The new combination therapy, which uses the body’s own immune system to attack cancer cells and helps to prevent tumour growth, could benefit around 1,600 patients per year in England.
Renal cell carcinoma is a kidney cancer that starts in cells lining the small tubes that help to make urine. In advanced disease, the tumour has spread inside the kidney, but may or may not have spread to nearby lymph glands. In metastatic renal cell carcinoma, the tumour has spread beyond the lymph glands to other parts of the body.
Over the clinical trial period, people taking avelumab plus axitinib lived without their disease getting worse for an average of around 5 months longer than people taking sunitinib, a treatment recommended by NICE in 2009.
Avelumab plus axitinib also has the potential to be cost effective, but more evidence is needed because final trial results are not yet available. This combination treatment will be available on the CDF for untreated advanced renal cell carcinoma at a confidential discounted price.
Meindert Boysen, deputy chief executive and director of the centre for health technology evaluation at NICE, said: “The committee heard from patient representatives that having more first line treatment options for advanced renal cell carcinoma would be welcomed, as it would allow for more individualised treatment plans to better control the disease.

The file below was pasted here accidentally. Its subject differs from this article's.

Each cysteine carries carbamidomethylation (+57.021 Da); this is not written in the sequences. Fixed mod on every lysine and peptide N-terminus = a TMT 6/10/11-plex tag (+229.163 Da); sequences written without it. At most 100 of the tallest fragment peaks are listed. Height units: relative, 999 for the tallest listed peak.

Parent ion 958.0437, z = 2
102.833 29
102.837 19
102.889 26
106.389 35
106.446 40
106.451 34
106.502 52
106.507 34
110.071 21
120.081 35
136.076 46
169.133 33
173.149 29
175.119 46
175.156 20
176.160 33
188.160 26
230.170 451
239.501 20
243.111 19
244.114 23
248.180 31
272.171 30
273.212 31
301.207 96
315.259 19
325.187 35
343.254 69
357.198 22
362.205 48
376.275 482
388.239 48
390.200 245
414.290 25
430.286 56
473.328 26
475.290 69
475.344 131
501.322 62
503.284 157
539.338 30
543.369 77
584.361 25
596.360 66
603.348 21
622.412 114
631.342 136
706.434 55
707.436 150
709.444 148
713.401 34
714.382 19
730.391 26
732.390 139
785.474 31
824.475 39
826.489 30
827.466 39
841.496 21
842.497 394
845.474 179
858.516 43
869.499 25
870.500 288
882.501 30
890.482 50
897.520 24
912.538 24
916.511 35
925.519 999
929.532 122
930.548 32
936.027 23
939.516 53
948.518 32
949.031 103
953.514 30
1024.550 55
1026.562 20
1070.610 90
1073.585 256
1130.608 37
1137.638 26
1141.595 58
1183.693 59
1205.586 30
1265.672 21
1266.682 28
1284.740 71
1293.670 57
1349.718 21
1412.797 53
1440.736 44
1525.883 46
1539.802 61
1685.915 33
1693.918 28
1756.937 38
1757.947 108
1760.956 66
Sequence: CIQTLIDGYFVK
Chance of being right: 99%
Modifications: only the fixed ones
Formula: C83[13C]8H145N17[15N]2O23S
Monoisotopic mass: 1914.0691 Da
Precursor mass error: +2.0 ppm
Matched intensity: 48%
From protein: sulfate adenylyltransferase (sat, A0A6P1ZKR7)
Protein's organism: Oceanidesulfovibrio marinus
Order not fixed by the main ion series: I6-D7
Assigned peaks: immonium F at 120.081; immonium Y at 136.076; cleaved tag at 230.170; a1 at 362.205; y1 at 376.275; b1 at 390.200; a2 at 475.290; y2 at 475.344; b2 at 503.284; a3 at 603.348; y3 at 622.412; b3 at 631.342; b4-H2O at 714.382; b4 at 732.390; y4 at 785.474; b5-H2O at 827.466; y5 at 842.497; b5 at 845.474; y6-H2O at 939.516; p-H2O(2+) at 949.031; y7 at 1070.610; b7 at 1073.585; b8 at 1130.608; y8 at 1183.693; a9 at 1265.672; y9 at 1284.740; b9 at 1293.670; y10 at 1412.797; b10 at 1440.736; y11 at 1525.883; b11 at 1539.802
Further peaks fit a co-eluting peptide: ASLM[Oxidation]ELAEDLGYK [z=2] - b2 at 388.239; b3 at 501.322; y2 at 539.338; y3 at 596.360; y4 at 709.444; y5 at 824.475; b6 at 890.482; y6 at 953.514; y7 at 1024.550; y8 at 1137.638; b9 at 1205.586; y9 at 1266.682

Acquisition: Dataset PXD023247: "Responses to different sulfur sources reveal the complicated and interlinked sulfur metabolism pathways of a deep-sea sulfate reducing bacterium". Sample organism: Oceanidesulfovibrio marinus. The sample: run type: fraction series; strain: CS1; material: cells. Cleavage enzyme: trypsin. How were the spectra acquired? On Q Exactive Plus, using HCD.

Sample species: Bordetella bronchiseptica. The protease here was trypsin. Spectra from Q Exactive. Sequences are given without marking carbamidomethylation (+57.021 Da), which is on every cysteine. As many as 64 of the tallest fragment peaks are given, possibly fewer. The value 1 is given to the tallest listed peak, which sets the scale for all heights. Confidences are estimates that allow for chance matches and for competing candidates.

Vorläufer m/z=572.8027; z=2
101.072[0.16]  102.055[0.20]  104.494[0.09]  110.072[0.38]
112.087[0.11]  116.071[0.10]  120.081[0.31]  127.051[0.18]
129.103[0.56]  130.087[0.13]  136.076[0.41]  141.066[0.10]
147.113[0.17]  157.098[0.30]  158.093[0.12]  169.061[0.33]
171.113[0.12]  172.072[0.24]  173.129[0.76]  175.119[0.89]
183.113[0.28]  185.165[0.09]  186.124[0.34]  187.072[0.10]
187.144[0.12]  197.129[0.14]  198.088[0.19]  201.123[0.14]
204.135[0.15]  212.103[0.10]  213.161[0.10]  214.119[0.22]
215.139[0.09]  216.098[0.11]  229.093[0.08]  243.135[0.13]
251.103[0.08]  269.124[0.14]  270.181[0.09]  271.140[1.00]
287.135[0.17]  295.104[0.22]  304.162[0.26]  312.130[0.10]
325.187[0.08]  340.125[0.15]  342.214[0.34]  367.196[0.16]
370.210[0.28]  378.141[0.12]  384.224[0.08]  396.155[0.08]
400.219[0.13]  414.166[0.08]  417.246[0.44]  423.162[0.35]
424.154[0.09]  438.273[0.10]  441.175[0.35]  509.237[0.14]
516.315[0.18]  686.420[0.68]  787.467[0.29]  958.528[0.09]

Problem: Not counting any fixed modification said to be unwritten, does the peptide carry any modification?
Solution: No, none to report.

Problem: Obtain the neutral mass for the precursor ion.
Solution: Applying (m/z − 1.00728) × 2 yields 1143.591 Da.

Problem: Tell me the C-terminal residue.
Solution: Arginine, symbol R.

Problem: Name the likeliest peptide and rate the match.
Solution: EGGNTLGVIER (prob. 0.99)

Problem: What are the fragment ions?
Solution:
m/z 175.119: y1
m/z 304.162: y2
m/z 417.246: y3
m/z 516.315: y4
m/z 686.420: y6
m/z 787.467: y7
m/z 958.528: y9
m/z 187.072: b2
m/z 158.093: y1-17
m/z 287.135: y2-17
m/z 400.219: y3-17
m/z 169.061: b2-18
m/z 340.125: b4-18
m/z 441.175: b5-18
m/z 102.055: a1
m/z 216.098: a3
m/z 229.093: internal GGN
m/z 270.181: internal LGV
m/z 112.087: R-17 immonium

“We’re therefore pleased that, because of the joint working between the two companies, NHS England and NHS Improvement and NICE, eligible patients with advanced renal cell carcinoma will be able to access this combination therapy from today on the CDF, while more clinical data is collected.”
Professor Peter Johnson, NHS clinical director for cancer said: “As well as treating tens of thousands of people for cancer during the coronavirus pandemic, the NHS continues to introduce the latest, most innovative cancer treatments for patients, like this one, thanks to pharmaceutical companies working constructively with the NHS.”
Avelumab is administered via a drip every 2 weeks and axitinib is taken as a pill twice daily.
Other first line treatment options for renal cell carcinoma that have been recommended by NICE include sunitinib, pazopanib, tivozanib and cabozantinib for routine commissioning and nivolumab with ipilimumab for use on the CDF.